Goodbye to Big Pink
The notorious Rio Motel shuffles into the sunset
Another Austin landmark has bitten the dust.
However, this one's demise has many neighbors dancing gleefully around the campfire, rather than sobbing nostalgically about the Good Old Days.
Gone is the Rio Motel -- the pink and baby blue stucco lodging at 4800 N. I-35, the venerable motor hotel with the hand-painted "O" in "MOTEL."
The Rio, often described by local and even state authorities as a haven for drug users, prostitutes, and dangerous felons, is under extensive renovation by a new owner, who promises to run it as an upscale establishment, under a new name.
"'The Embassy,' it's called the Embassy," says Peter Patel, the new motel manager. His broken English cheerfully competes with the roar of the interstate and the intermittent wail of power tools attacking the motel's innards. "At night time it is silent now," he says, pointing to the parking lot hosting a lone minivan.
Patel had heard the stories about the rowdy Rio of the past decade: how club patrons at the motel's Rio Club mixed it up and partied with guests in the parking lot, forcing a constant stream of police calls over the years -- including some 300 arrests from 1996-99. The Rio's rap sheet included the arrest of a murder suspect, gunplay, and numerous crack-cocaine busts. Nearby residents -- who had to deal with the drunkards and drug users spilling out into the neighborhood -- complained, and matters came to a head in mid-1999 when the city sited the First Workers Corporation day labor site at 50th and I-35. Neighbors feared the day laborers would add yet another volatile element to the crime potential from the Rio.
Working with city of Austin officials, in August of 1999 Attorney General John Cornyn finally filed a nuisance suit to shut down the Rio permanently. The lawsuit, which forced Rio owner Greg Ying to post a $10,000 bond to remain open, never went to trial. At the urging of Austin police, Ying had already closed the main source of concern -- the Rio Club -- several months earlier, so officials were content to let him take the time he needed to sell the business, according to a spokesperson for Cornyn.
The Party's Over
"Once they closed down the club, we saw a noticeable decrease in partiers in the neighborhood," says Fred Dupuy, president of the EYE-35 Neighborhood Association that borders the Rio to the west. "That was a big relief. But it never really started to get better. The area and condition of the motel remained pretty decrepit. And the only types of tenants they had were mainly people using drugs or selling drugs."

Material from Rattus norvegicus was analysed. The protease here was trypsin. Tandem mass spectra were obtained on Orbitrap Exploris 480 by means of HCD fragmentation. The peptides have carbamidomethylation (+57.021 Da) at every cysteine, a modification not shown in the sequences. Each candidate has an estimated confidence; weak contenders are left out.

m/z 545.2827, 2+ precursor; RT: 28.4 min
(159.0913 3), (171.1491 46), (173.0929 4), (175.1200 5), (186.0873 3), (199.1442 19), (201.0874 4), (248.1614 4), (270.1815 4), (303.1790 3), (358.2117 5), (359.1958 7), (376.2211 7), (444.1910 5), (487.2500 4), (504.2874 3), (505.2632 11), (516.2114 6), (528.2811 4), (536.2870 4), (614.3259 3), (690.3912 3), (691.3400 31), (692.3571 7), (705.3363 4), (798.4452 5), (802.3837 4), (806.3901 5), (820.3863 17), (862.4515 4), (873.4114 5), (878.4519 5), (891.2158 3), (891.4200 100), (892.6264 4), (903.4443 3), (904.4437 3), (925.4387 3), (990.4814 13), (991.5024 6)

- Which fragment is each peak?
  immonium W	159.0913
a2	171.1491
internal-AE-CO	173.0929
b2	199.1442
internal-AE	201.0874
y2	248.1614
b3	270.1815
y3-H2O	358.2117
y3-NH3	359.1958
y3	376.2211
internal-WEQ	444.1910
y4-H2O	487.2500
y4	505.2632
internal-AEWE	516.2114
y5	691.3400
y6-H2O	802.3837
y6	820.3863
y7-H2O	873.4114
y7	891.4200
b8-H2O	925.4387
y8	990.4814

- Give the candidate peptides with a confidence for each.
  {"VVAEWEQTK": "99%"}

It took Ying almost three years to find a buyer. Hash Patel, a Dallas resident (and the manager's cousin) who owns three other Texas motels, including the Super 8 in Round Rock, finalized the purchase of the Rio in late March. He won't divulge the price, but the Travis County Appraisal District lists the property and motel at $685,000. Ying also declined to comment on the price, nor would he talk about the motel's past or future.
The new owner notes that he bought the place at a discount, but is investing a significant amount of money in its renovation. All the motel's four buildings sport new roofs. Some wings have been gutted, while others received a remodeling.
"You see this paneling," Peter Patel says, pointing at a series of walls stripped bare. "They had to spray roach medicine everywhere ... you know, pest control."
The owner, Peter Patel's cousin, is even more descriptive. "It was uninhabitable," he said in a phone interview. "It literally was amazing what these people lived in. There was human feces in there, in some of the rooms. Not dog feces ... human feces." Still, the owner is confident everything will be sparkling clean and ready for new guests in a month's time. "I've done similar ... with the Super 8 [in Round Rock]. It was a mess and we improved it greatly."
Hash Patel notes that he met with neighbors before he purchased the Rio, and says they remain opposed to any motel at the site. "But a hotel has been here so long," he says, and adds that all the neighbors will be invited to a grand opening to showcase the new building.
Peter Patel is confident the business will be a benefit as well and points out again the transformation that is taking place, including new paint colors. "No pink," he says. But as workers hand-scrape the pink paint from the stucco walls for the next month, someone somewhere, no doubt, will mourn the loss.
The Rio did have its highlights, from its earliest days as the Clear View Motel in the 1950s, a favorite of travelers to the old Robert Mueller Airport. As the Motel Rio Best Western and the Austin Travelodge, it played host to families on vacation in the Sixties and Seventies, before eventually sticking with the name, "Rio Motel," in 1978. The motel's Rio Club bar became a hot spot for police officers and pool players throughout the Eighties, but started its downward trend shortly thereafter. The cops returned, and not as customers.
Down the Rio One Last Time
Whatever the future holds for the establishment itself, the new name choice raises a question -- since the Embassy Suites Hotel is just up the highway, at 290 and I-35, will travelers confuse the two? An Embassy Suites manager who asked not to be named said they were surprised by the nearby namesake and were looking into the issue. Even the weariest travelers are likely to notice the difference in the two venues. At the Embassy Suites, palms line a 10-story atrium and waterway. A lone, dead palm graces the parking lot of the former Rio, its fronds dry and drooping in the midday sun.
Peter Patel isn't sure what will become of the palm. "People say, 'Cut it down.' But it's hard ... it's hard wood," he says, knocking his knuckles on the hairy trunk. Around him, the construction proceeds, and the face-lift erases the once unmistakable image of the Rio.